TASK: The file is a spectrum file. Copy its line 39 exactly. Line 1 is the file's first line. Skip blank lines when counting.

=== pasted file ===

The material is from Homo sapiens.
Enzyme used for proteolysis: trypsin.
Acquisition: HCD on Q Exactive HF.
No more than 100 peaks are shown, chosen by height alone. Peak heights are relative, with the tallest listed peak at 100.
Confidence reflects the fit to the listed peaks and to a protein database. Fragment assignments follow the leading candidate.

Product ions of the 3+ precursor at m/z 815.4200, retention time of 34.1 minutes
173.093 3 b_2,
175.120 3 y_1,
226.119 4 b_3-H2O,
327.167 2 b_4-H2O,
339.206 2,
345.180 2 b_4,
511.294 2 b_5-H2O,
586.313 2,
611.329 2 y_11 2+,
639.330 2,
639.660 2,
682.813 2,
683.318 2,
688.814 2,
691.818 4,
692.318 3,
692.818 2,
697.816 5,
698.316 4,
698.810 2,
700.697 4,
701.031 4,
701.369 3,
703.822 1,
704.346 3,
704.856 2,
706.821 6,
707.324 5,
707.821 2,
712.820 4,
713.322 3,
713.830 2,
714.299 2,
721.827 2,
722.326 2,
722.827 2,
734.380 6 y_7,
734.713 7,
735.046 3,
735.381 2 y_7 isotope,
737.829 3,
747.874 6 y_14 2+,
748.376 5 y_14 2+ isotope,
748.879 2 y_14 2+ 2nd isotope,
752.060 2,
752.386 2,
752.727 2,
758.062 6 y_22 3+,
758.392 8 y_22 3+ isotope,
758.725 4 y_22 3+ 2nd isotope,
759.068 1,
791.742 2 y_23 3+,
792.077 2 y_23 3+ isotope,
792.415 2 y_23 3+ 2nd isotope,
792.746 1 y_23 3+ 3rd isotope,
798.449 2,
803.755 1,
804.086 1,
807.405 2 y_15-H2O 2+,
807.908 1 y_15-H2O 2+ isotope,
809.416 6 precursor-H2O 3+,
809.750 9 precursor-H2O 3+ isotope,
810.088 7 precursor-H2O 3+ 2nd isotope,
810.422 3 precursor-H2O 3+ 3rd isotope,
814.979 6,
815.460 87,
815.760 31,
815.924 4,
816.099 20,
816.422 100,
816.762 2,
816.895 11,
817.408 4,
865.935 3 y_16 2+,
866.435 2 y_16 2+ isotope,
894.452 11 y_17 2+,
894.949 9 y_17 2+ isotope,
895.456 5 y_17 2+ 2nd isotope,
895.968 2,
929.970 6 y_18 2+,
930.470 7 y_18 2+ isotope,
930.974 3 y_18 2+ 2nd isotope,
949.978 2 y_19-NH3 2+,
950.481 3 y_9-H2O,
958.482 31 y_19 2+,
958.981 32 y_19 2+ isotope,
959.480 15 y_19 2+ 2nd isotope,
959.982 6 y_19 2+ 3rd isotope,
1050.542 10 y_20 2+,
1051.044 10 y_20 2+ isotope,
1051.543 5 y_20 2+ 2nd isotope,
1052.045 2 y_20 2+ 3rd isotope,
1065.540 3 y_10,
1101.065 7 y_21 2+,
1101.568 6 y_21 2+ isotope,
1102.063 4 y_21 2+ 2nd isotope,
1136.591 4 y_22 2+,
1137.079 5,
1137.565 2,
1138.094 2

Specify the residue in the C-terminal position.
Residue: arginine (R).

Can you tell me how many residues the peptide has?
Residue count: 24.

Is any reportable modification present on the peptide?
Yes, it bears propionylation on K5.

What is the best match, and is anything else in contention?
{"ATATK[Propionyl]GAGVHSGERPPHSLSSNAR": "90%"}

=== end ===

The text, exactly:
714.299 2,